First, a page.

Shortlisted for the RNA Romantic Comedy Novel Awards 2013
A British romantic comedy by Jane Wenham-Jones, author of 'Perfect Alibis'.
Laura Meredith never imagined herself appearing on TV– she’s too old, too flabby, too downright hormonal, and much too busy holding things together for her son, Stanley, after her husband left her for a younger, thinner replacement.
But best friend Charlotte is a determined woman and when Laura is persuaded on to a daytime show to talk about her PMT, everything changes. Suddenly there’s a camera crew tracking her every move and Laura finds herself an unlikely star. But as things hot up between her and gorgeous TV director, Cal, they’re going downhill elsewhere. While Laura’s caught up in a heady whirlwind of beauty treatments, makeovers and glamorous film locations, Charlotte’s husband, Roger, is concealing a guilty secret, Stanley’s got problems at school, work’s piling up, and when Laura turns detective to protect Charlotte’s marriage, things go horribly wrong. The champagne’s flowing as Laura’s prime time TV debut looks set to be a hit. But in every month, there’s a "Day Ten" …
Recent research has shown that the kind of male face a woman finds attractive can differ depending on where she is in her menstrual cycle. For instance, if she is ovulating she is drawn to men with rugged, masculine features. Whereas if she is menstruating she is more prone to be attracted to a man with a heavy pair of scissors shoved in his forehead …
Ho bloody ho. I sit on my hands so I can’t punch the computer screen. Hilarious, these Internet jokes. Or they might be if not so close to the truth. I quite often imagine Daniel cowering in a corner, whimpering while I take a blunt instrument to him. Or the way he might look if I wiped away that supercilious expression by treading on it. Especially on Day 19. Day 19 of my menstrual cycle is when I am at my most malevolent and think my darkest thoughts. Then I write vitriolic letters in my head and fantasise about wreaking revenge on everyone who has ever done me wrong. It is when I smash crockery, forget things, scream, shout and eat four KitKats without drawing breath. It is Day 19 today and already I am …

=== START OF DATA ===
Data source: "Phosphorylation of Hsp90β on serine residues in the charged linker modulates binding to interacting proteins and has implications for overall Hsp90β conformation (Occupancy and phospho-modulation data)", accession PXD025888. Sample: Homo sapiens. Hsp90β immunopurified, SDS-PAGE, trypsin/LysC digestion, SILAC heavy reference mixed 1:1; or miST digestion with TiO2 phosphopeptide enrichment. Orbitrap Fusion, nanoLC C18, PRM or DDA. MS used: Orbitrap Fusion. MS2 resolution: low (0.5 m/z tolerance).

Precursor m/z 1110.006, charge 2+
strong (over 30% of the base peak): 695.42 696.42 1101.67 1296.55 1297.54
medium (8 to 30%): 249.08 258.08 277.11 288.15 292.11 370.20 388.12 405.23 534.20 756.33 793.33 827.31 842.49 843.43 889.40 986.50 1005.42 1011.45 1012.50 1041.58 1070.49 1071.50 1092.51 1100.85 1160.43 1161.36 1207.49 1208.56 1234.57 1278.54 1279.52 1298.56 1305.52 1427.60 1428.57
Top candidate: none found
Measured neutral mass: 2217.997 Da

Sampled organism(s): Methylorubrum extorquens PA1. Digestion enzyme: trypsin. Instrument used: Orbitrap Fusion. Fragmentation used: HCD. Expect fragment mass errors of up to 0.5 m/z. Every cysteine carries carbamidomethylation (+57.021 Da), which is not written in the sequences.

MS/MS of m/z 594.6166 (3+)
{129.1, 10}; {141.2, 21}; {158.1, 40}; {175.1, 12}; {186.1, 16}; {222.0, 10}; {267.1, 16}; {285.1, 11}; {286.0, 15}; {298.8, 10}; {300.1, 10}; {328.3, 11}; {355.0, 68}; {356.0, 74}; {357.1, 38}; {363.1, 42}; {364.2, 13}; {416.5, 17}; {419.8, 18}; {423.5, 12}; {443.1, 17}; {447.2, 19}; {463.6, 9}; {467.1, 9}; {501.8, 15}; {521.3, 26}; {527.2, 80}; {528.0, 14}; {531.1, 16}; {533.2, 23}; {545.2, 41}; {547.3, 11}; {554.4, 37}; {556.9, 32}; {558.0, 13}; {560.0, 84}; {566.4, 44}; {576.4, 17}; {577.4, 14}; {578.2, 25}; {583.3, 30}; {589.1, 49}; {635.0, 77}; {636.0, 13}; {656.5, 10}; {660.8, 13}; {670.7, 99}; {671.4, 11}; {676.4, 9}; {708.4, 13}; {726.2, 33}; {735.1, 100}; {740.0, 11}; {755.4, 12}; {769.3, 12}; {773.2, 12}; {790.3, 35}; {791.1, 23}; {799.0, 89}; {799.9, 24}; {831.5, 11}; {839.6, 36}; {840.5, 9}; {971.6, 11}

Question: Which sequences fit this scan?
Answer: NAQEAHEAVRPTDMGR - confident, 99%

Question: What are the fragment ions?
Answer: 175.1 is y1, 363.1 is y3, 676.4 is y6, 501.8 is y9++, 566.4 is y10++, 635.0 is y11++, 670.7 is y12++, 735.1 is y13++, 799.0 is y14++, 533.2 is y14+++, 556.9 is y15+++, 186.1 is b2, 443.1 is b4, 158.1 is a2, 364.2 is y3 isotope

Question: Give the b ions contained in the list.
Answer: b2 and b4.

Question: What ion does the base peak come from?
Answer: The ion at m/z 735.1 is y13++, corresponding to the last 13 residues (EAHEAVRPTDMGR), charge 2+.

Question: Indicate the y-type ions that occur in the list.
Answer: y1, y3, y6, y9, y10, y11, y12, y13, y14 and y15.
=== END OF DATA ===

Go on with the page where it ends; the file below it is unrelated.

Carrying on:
‘Am I going to Dad’s tonight?’
Stanley appeared in the doorway in his school shirt and boxers. His hair, as usual, stood up in tufts. He yawned and wrinkled his freckled nose. ‘Do you know where my tie is?’
I gripped the edge of the keyboard. ‘No, I do not know where your tie is. It is wherever you left it, the same as it is every morning when you ask me, and yes, you are going to your father’s. We’ve been talking about it for five days. Since the last time you went, in fact. Which was last Sunday. When your father said he would pick you up this Friday, which is today, and you could stay the night with him and he would take you to the football match. You know you are going to your bloody father’s …’ I clapped a hand to my mouth and bit it.
Stanley’s face, which had lit up at the thought of 22 blokes kicking a bag of air, clouded again. ‘I hope She isn’t there.’
‘She will be,’ I said grimly, suffused with shame at swearing and giving my son’s future therapist even more material to work with. ‘She lives there.’
She is Emily, Daniel’s new girlfriend, who is totally welcome to him because I wouldn’t have him back if his was the last paunch on earth. She has set up home with him which I don’t care about at all. I do think, however, it smacks of indecent haste as far as Stanley, who has to visit them, is concerned. Them and their laminate floors and low black coffee tables and single lilies in tall glass tubes (I didn’t press Stanley for these details – he gave them up quite readily under cross-examination).
Stanley wrinkled his nose even more. ‘I can’t find my trousers either.’
‘Boiler!’ I got up from my desk in our tiny spare bedroom and stomped to the door in two paces. ‘They were muddy, remember? I washed them. I told you they were on the boiler to dry. I knew you weren’t listening … And why weren’t you dressed ages ago? I’ve got to get this lot finished today,’ I shrieked, jabbing a finger at the pile of paper teetering on the top of the ancient filing cabinet. ‘And how can I do that with you constantly interrupting me?’